Following the withdrawal as a Member State of the European Union by the United Kingdom on 1 January 2021, the European Regulation 1215/2012 of 12 December 2012 on jurisdiction and the recognition of judgments in civil and commercial matters (Regulation 1215/2012) no longer governs the recognition and enforcement of judgments of the courts of England, Wales, Scotland and Northern Ireland in Belgium.
Prior to Brexit, the United Kingdom was, as a European Union Member State, bound by the Convention on Choice of Court Agreements, done at The Hague on 30 June 2005 (2005 Hague Convention), which provides for the recognition and swift enforcement, without review on the substance, of judgements given by a court of a contracting state designated in an exclusive choice of court agreement in the contracting states. Recognition or enforcement may be refused only on the grounds specified in the 2005 Hague Convention (Article 8). On 28 September 2020 the UK acceded on an individual basis. When acceding, the UK made a declaration seeking an application without interruption of the Convention.32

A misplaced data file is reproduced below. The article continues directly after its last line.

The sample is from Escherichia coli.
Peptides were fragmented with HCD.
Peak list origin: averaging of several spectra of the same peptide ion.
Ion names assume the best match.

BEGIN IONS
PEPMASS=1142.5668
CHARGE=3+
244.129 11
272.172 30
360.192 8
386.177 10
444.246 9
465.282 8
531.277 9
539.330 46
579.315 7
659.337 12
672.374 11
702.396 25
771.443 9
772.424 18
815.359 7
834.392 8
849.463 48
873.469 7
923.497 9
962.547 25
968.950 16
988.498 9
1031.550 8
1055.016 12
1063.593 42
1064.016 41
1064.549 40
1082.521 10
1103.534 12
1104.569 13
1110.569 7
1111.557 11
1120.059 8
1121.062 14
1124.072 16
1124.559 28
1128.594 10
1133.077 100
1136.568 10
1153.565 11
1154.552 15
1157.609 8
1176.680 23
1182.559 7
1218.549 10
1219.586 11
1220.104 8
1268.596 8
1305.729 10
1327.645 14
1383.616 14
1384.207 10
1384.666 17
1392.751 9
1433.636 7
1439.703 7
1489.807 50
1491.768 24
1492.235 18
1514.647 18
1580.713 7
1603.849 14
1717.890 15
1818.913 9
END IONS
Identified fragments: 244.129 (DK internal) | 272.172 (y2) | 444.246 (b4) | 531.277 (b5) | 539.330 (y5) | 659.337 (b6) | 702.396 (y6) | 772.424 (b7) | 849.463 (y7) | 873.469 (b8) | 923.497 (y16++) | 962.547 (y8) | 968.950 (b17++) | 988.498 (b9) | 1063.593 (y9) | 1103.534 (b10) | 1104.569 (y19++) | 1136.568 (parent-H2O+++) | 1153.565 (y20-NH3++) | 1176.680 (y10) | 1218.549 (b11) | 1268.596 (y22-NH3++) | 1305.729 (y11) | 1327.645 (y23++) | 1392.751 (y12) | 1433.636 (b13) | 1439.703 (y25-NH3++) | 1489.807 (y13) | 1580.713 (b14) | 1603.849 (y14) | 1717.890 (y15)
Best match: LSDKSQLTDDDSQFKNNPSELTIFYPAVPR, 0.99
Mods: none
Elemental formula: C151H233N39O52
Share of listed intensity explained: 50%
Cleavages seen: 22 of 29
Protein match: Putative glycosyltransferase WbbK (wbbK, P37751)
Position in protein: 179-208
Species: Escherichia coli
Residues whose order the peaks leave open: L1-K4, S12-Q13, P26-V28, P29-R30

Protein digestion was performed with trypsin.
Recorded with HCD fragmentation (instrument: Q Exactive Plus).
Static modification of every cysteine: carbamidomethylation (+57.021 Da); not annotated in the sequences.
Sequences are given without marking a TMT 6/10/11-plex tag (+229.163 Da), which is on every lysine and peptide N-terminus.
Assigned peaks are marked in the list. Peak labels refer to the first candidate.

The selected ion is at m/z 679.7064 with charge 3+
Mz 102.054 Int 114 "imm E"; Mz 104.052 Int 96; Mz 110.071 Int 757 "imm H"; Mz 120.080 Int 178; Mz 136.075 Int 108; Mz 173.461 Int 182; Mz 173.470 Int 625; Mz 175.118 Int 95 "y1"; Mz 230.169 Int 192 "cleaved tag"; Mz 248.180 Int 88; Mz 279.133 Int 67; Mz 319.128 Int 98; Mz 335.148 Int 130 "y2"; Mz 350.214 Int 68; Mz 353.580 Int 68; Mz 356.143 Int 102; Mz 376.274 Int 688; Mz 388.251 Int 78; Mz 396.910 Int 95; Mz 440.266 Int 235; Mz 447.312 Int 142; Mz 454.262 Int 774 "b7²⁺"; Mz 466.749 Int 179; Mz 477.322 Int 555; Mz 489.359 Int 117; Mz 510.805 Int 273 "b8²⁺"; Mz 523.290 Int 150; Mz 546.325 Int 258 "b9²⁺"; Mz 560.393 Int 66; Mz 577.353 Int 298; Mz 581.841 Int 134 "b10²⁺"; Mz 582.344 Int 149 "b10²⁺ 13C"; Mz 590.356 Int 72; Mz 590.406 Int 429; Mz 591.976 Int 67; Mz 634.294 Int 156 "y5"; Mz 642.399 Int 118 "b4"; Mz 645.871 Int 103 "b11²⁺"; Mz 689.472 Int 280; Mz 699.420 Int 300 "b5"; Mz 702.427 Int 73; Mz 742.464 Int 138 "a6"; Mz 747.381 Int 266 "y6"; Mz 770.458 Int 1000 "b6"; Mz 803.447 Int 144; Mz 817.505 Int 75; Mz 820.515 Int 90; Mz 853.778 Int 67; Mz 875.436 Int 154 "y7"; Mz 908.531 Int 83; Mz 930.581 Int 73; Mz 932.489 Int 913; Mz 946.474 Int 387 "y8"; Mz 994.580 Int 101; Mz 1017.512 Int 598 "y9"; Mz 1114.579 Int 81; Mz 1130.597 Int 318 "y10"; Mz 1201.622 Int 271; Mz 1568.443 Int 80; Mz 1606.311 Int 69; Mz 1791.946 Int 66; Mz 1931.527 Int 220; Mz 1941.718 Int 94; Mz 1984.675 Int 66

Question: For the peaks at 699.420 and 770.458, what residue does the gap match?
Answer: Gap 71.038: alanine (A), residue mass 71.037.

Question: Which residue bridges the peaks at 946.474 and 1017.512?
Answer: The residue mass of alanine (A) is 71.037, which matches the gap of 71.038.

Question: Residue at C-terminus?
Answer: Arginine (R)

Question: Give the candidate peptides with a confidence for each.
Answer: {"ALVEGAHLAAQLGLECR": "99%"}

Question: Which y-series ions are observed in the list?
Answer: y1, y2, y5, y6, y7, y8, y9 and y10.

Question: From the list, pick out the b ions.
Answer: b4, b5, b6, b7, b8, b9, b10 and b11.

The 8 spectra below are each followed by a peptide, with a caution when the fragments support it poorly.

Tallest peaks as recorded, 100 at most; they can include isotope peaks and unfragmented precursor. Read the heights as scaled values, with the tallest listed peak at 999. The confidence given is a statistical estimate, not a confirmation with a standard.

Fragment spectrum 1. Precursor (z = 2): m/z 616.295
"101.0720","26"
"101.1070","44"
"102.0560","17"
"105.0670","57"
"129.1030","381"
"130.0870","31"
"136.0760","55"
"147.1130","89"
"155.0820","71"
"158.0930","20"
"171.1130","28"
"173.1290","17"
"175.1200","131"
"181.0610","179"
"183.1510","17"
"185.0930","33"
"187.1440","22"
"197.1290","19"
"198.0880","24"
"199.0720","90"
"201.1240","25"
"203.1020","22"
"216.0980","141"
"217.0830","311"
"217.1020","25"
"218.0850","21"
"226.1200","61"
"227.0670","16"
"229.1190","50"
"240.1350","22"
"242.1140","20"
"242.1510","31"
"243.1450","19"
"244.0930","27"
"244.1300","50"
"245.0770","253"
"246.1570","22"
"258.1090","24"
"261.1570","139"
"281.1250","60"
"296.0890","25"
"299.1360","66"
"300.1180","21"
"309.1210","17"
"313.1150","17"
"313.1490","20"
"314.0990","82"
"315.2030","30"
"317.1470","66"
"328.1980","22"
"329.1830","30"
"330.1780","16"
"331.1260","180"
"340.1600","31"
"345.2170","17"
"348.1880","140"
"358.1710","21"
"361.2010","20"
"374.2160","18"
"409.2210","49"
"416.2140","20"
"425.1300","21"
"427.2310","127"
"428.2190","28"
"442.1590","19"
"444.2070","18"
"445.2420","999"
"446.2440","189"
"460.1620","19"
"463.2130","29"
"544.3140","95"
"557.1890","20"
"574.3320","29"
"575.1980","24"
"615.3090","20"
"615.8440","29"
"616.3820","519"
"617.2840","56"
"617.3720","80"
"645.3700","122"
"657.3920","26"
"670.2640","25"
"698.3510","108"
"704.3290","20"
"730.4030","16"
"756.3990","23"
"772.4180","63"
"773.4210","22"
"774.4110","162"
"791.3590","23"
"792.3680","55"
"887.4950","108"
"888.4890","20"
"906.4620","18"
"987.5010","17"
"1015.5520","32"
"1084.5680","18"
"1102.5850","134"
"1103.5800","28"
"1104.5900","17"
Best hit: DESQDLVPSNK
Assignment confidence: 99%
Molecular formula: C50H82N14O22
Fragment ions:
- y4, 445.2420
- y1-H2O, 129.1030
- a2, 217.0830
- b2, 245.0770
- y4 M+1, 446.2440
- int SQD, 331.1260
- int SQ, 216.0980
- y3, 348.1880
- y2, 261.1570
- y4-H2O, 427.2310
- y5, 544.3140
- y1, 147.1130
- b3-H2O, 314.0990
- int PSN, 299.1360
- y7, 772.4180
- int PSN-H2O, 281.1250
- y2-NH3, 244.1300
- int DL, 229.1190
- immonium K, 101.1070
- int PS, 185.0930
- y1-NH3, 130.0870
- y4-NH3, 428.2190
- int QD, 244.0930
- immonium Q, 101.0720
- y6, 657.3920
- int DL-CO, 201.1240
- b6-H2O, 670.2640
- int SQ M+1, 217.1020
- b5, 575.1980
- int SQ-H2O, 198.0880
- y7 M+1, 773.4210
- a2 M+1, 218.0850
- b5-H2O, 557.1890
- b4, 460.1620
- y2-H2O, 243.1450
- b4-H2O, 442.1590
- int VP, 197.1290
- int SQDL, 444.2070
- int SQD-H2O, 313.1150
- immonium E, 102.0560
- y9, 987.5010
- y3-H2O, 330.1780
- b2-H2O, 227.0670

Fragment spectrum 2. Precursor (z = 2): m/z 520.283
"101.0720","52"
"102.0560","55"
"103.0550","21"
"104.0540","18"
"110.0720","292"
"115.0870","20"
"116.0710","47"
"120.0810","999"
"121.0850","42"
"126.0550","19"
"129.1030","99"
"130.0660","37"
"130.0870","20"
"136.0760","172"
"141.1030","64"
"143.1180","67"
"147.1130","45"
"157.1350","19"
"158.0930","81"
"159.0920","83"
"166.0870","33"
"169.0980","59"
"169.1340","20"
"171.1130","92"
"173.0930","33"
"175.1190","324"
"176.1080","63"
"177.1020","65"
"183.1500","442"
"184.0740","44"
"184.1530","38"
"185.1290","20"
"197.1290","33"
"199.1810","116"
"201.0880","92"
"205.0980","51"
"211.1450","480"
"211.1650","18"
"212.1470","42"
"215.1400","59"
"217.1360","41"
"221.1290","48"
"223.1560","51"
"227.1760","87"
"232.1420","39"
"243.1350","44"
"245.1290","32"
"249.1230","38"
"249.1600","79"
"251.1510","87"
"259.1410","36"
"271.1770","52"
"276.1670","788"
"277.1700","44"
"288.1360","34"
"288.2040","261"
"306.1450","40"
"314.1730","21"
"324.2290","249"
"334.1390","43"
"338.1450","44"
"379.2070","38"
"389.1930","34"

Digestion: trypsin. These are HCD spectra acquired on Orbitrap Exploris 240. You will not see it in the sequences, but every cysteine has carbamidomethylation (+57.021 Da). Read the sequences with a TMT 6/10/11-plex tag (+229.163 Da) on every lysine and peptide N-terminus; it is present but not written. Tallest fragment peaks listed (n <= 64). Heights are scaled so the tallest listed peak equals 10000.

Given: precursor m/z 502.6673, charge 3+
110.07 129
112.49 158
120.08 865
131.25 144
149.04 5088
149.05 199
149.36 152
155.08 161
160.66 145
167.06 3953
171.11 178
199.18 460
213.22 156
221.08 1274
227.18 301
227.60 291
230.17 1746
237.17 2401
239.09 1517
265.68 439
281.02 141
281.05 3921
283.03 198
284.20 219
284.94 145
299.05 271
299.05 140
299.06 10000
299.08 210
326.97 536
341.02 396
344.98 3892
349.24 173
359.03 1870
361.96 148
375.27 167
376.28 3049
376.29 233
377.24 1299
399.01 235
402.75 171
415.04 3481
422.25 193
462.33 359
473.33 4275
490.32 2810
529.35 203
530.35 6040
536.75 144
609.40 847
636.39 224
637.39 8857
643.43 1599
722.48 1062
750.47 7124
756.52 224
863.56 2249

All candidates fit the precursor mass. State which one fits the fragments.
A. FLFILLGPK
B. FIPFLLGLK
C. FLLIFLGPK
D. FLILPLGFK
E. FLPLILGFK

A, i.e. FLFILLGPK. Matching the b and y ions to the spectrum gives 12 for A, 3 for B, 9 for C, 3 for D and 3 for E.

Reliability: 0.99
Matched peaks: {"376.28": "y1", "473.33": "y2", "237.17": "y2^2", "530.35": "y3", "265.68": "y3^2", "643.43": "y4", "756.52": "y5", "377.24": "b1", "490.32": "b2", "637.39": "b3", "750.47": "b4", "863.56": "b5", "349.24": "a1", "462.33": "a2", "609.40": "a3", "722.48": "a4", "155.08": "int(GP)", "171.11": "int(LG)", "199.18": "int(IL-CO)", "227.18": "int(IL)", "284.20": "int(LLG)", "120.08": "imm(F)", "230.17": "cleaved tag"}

Belgian courts will therefore apply the 2005 Hague Convention to judgments of UK courts if within the scope of the Convention (exclusive jurisdiction clause).
It is a disputed point of law whether the 1934 Bilateral Convention for the Reciprocal Enforcement of Judgements between Belgium and the UK has revived following the withdrawal by the United Kingdom from the European Union during this period, or for the recognition of any judgments not falling under the scope of the Hague Convention.
The recognition and enforcement of any judgment from any competent court in England and Wales that do not fall under the Hague Convention will otherwise be subject to Articles 22 to 25 of the Belgian Code of Private International Law, set out hereunder.
All other countries
According to Article 22, Section 1, Code IPL, a foreign judgment that is enforceable in the country where it was rendered shall be declared enforceable in Belgium by a Belgian court of first instance judging upon an ex parte application33 to that end.34
The court shall not review the matter on the merits,35 and the court can only refuse the enforceability on restricted grounds provided for in Article 25, Section 1, Code IPL.
Article 27, Code IPL provides for a simple and straightforward exequatur of non-judicial enforceable titles, such as mortgage deeds.